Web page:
By Keith R | April 5, 2007
A few weeks after the Intergovernmental Panel on Climate Change (IPCC) released its “summary for policymakers” that shook the world with its conclusions about the possible development of global climate change during the 21st century, Chile’s National Environment Commission (CONAMA) released a study it commissioned looking more narrowly at the probable global climate change impacts on Chile.
The study was done by the Geophysics Department of the University of Chile building on data developed by the IPCC and utilizing the regional climate modeling software developed by the UK, PRECIS. Although a preliminary version was submitted to CONAMA as early as last December, it was not released until late February (officially due to review, but perhaps also for dramatic effect on the heels of the IPPC summary?).
The study focused particularly on two variables: temperature and precipitation. Two basic climate change scenarios were modeled: moderate (B2) and severe (A2).
- The entire country will see an rise in temperature, regardless of scenario;
- The greatest temperature variation will be in the far and near north (click on image above to see how the study divided the country into regions and reference points) of the country, principally in the Andes.
- In the far North, in the altiplano, greater precipitation in the spring and summer;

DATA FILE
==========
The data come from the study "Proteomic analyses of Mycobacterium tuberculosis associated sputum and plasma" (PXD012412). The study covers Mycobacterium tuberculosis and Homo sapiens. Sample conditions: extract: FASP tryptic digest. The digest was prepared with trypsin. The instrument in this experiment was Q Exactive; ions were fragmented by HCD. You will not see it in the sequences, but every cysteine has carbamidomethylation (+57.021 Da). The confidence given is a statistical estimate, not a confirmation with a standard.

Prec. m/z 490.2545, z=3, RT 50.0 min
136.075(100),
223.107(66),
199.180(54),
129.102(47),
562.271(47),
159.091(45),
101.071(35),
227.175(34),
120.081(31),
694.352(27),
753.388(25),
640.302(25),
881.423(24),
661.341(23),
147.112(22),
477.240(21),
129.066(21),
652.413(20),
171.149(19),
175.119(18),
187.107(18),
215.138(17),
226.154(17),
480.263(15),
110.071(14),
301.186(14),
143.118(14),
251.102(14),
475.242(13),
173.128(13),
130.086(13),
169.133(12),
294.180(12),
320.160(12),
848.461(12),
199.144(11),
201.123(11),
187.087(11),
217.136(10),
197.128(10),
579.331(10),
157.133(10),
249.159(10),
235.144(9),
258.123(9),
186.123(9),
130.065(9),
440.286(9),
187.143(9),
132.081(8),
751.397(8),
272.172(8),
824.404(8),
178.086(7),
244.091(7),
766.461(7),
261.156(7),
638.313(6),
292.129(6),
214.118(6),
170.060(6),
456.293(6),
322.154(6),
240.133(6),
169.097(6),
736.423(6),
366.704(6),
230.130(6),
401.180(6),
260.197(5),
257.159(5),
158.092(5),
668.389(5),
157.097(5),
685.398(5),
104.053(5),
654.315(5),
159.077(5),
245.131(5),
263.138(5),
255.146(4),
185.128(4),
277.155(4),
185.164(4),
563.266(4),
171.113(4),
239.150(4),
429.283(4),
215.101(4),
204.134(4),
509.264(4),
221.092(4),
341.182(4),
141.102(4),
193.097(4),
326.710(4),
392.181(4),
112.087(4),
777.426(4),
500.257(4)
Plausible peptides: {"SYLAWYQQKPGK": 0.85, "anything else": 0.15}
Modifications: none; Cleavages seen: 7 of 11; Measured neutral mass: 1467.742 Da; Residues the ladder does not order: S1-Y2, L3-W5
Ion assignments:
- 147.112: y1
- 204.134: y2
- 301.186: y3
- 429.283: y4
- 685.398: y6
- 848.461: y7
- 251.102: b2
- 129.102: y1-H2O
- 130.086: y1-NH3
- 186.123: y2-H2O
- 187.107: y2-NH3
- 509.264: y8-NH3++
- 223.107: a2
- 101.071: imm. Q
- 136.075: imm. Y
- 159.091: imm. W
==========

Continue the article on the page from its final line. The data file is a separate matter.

- In the near North, a pluvimetric increase during the winter;
- Central Chile: a drop in precipitation, particularly in the mid-latitudes (Regions V-VIII) and during the summer and autumn;
- Southern (Regions VIII-X) a drop of as much as 50% during the summer, but practically unchanged during the winter;
- Austral Region: a drop of about 25% in the summer, normalizing in the winter. In the far austral a slight increase (up to 20%) throughout the year.
Hydrological Impact: The modeling predicts a significant decrease in the areas experiencing freezing temperatures (0º C or less) during the year for the Center/Center-South region (latitudes 30º-40º) — the region where Chile has its most productive agriculture and its major hydro-electric installations, and where much of Chile’s population resides.
Click on the image at right to see the predictions superimposed on a satellite image of this part of Chile during the current annual sequence. The blue lines indicate current freezing zones, the red lines the predicted future zones. What does this mean? Substantial change in water “storage” in the mountains, probably meaning large water availability reductions during the warm weather months, with all that implies for potable water supply, agricultural production and power generation.
The second graphic (click to enlarge) shows where the severe scenario (A2) predicts that rainfall would be reduced 15% or more (coffee-colored areas) or increase 15% or more for the summer months (Dec.-Feb., on the left in this image) and winter months (July-August). As you can see, that whole Center/ Center-South region is expected to get a shortfall, suggesting that rain will not replace what is lost through decreased “water storage” in the mountains.
The upshot of all this is that Chile needs to start doing major water management planning.
Sea-level Change: The study suggests that sea level change along Chile’s coastline may be no more than 30 centimeters, having minimal impact.
— Keith R